Investing in art is a great way to diversify your portfolio. Diversifying your portfolio is important for building wealth in the long-term. It allows you to spread risk to protect against any possible economic instability. Investing in the art that will accrue value, however, is very different from investing in traditional stocks and bonds. Hence, as a budding investor, there are a number of things you need to know before embarking on this journey.
The international market has shown exponential growth in the last ten years and some artwork prices (especially of African art) have almost doubled when sold at auctions during this period. This is supported by strong demand in art from “emerging” markets like China and South Africa increasingly attracting the attention of collectors worldwide.
Choosing your artwork is a very personal choice. In order to choose “well” we have gathered some useful tips:
TIP #1 — Provenance
Firstly, traceability is very important. In order to avoid unpleasant surprises, you must always ensure to have a certificate of authenticity of the work you intend to acquire. This certificate can be given to you by the gallerist, the official representative of the artist, or the artist himself. You should be aware of the issues surrounding authenticity, title and condition of the artwork at the time of purchase. It is important to guard against forgeries by getting a Certificate of Authenticity (COA) to protect your investment.
TIP #2 — Established VS Emerging artist
As an investor, you need to understand the type of artist you are looking to invest in. There are generally two types of artists: The Established artist who has international recognition and a solid customer base will have a critical bibliography and scholarly comments of his artwork published. The Emerging artist on the other hand might have a more local exposure with fewer international exhibitions, but — when represented by a gallery — is starting to receive recognition. Budding collectors often feel more comfortable starting with Emerging artists, because there is a better chance of getting impressive returns on the art in the long term, compared with buying Established (and often expensive) artists. You may think that you do not have the art sensibilities or knowledge to unearth the next Basquiat or Picasso, but you can have a good idea of the future prospects of an Emerging artist by researching what collections and galleries their works feature in, what collaborations they have done and the type of publicity they are receiving. This will help you understand the artist’s catalogue listing and the likelihood of their work appreciating in the future.
TIP #3: Primary VS Secondary art market
When researching the artists you want to invest in, it is important to know the distinction between the primary and the secondary market. The primary market is where the first sale of a piece of art occurs while the secondary market constitutes all resales of an artwork. These include auction houses and private sales. Understanding the distinction between the two is important to you as an investor because the primary market shows you the benchmark price for an artist. The secondary market is where the price of the art increases dramatically, often signalling a rise in demand for an artist’s work. It is also where the price of an artist’s work decreases or stagnates depending on career trajectory, demand and supply. This is the market you would sell and seek to receive returns on your investments in as an art investor.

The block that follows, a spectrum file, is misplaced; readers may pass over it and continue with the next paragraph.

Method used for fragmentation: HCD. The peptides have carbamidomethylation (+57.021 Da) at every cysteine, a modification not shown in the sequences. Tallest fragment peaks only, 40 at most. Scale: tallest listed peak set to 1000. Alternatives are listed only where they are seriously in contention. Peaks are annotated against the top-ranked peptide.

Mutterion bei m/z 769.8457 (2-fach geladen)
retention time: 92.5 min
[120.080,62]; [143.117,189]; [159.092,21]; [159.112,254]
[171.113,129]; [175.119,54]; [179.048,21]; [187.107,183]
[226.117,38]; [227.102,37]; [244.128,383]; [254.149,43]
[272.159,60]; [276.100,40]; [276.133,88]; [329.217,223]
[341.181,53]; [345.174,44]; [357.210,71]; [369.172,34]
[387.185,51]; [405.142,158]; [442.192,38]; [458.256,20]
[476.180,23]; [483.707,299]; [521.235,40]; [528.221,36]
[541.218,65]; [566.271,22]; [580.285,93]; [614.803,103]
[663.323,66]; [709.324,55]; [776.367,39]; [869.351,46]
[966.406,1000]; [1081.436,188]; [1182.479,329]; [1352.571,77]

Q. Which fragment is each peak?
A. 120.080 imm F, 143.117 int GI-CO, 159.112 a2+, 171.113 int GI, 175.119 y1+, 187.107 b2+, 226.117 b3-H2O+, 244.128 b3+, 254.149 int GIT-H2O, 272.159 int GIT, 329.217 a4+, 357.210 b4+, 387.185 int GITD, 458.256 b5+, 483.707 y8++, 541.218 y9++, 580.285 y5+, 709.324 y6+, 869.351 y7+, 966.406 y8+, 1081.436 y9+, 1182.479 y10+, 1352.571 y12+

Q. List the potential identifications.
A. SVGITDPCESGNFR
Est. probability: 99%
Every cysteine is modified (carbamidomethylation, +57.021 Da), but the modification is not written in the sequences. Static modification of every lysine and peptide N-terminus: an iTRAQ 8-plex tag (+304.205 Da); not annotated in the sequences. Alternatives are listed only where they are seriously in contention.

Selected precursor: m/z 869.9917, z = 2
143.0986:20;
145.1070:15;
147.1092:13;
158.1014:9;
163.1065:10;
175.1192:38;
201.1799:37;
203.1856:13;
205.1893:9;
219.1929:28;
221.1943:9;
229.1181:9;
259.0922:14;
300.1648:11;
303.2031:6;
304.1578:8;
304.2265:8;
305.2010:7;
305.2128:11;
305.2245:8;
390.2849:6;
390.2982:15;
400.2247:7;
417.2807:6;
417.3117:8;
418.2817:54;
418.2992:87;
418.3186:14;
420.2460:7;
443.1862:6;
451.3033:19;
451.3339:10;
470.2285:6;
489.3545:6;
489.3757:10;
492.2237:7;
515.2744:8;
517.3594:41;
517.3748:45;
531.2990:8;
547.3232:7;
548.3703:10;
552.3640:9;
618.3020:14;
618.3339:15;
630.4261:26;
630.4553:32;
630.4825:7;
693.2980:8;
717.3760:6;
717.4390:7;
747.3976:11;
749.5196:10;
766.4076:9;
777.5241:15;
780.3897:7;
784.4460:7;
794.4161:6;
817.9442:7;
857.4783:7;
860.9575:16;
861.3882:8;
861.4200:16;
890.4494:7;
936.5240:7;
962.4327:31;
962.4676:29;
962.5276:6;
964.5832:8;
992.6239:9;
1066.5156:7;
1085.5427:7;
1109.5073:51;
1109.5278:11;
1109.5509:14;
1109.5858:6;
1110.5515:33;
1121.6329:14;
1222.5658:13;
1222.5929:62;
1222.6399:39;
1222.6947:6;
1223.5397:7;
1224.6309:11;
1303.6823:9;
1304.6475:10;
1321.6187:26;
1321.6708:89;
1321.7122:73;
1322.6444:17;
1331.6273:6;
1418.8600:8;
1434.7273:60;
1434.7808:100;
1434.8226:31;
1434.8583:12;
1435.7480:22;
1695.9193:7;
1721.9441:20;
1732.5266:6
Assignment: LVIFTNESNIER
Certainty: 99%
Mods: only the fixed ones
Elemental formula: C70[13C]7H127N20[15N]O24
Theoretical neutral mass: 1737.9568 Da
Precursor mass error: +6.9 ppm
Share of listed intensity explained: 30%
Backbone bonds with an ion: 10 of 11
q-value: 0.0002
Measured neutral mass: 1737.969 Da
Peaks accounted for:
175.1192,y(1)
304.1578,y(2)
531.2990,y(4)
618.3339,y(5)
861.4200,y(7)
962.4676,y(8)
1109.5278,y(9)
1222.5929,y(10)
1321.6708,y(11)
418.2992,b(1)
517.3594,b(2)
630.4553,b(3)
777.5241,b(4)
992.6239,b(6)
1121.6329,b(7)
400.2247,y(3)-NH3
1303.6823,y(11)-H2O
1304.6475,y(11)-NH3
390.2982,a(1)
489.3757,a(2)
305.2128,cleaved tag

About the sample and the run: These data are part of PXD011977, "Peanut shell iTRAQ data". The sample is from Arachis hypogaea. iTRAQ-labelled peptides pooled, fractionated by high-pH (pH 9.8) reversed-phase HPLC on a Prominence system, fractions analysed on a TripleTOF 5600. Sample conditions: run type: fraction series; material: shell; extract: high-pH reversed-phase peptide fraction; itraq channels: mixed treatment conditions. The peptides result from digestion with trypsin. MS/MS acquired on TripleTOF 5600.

Additionally, as an art investor, it is important to note that buying art is a lot easier than selling. Once galleries sell artwork, they are very unlikely to want to sell it again as they’ll make more money selling new art. Similarly, auction houses are hesitant to sell work from emerging artists. This means that you have to wait a while before you can get any significant returns on your investment, especially when investing in emerging artists.
TIP #4: Gain access to important tips & information
Regulation in the art market across the world is inconsistent and this may pose issues for potential collectors. The market comprises of private art galleries, individual collectors, and artists who pass information between each other. The trick is to know all the important events about to happen in the art world and to follow or predict the trajectory of an artist’s career, as a means of anticipating the price (increase) of the artwork. This is the ‘science’ behind the speculative art market, which is fraught with risk at any time. Those with ‘inside information’ or well-researched knowledge of the market can make the right moves in anticipation of the market fluctuation. Those in possession of market-moving information are free to use it for personal gain in the art industry. Being an art market insider with access to important tips and whispers has always been, and will likely continue to be, an important determinant of returns. Those without this privileged access are at a significant disadvantage.
TIP #5: Enjoy the art you Acquire!
As with any investment, investing in art requires you to do research. However, you should buy art that you enjoy first and foremost with an awareness of how it can benefit you in the long run. Although the art world can seem daunting, you can purchase works which will appreciate in the capital whilst also being visually stunning assets for you and your family to enjoy.